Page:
Beluga Sturgeon Saved from Poacher!
A female Beluga sturgeon, measuring 2m in length and weighing approx. 200 kg, was saved on February 19th from a poacher near the town of Silistra, Bulgaria. The sturgeon was named “Silvia” by her rescuer. WWF-Bulgaria sturgeon experts went to the scene to tag the precious specimen. The fish was confiscated by the Executive Agency of Fisheries and Aquaculture (EAFA).
During Silvi’s examination, it was found that she was carrying caviar, a product that most likely would have been traded illegally. After making sure she was in good condition, our experts tagged and measured Silvia before she was released back into the wild. Hopefully, despite all the stress she has gone through, her natural survival instincts will take over on the way to the breeding sites where sturgeons from the Lower Danube go to spawn.
“The appetite for black caviar from sturgeon has become synonymous with a luxurious lifestyle. Together with the destruction of sturgeon spawning sites in the big rivers, demand for this luxury product is pushing these giants to extinction,” commented Stoyan Mihov, WWF-Bulgaria’s Chief Freshwater Expert. “If Silvia manages to survive all the obstacles and deadly dangers on her way to the spawning site, she will be able to give life to more than half a million young sturgeons that will continue to be the ‘lords of the Danube,’ and among the most important inhabitants for the river’s health,” he continued.
Reaching weights of more than 1 tonne and lengths of up to 5-7 metres, Beluga sturgeon are not only the largest sturgeon species, but also the largest migratory fish in the world. Although they can live up to nearly a century, because they mature at the age of 16-20, they spawn only a few times during their lives. Nowadays, eight sturgeon species exist in the European Union, four of which can still be found in the Lower Danube: Beluga sturgeon, Sterlet, Stellate sturgeon and Russian sturgeon.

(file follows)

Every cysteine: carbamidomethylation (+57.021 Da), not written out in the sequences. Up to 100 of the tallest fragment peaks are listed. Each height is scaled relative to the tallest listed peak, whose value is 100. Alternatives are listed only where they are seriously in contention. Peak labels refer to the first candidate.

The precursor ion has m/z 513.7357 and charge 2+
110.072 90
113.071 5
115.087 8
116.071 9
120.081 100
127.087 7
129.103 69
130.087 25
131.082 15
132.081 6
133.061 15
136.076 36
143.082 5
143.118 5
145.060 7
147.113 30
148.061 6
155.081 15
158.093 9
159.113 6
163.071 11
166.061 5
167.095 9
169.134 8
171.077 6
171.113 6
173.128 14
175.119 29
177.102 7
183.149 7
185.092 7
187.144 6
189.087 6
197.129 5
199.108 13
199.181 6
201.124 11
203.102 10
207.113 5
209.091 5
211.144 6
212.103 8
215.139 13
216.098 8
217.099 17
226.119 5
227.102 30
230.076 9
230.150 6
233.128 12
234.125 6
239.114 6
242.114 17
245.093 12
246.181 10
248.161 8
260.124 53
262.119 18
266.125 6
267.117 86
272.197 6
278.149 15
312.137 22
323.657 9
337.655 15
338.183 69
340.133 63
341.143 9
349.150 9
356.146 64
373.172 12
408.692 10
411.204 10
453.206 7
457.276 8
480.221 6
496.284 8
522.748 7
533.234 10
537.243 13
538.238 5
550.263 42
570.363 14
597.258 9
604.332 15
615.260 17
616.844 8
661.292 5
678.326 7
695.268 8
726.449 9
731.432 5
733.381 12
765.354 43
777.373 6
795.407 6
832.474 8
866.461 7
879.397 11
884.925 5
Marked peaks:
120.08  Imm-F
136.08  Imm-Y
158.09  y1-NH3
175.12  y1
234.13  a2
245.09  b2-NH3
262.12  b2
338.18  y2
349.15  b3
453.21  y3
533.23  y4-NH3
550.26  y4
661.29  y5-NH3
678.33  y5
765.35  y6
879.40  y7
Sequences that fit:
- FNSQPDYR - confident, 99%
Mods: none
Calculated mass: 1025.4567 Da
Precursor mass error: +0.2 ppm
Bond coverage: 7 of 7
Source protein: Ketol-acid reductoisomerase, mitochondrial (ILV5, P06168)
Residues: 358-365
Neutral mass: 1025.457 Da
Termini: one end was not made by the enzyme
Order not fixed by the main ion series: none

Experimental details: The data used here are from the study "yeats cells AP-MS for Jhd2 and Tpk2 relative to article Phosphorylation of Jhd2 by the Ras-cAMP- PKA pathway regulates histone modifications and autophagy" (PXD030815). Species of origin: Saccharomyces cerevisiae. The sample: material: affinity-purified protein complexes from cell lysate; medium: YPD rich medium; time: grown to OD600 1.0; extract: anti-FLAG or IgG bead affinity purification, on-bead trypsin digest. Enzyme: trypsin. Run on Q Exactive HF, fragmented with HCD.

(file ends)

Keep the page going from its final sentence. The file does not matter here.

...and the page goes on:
All 27 known sturgeon species inhabiting the Northern Hemisphere are listed in the IUCN Red List. Twenty-three of these are considered to be "on the brink of extinction." Consequently, sturgeons “are more critically endangered than any other group of species." WWF works towards engaging fishing communities by sharing expertise for sturgeon and other freshwater fish conservation, as well as raising awareness of sturgeon and their plight among the general public and decision-makers.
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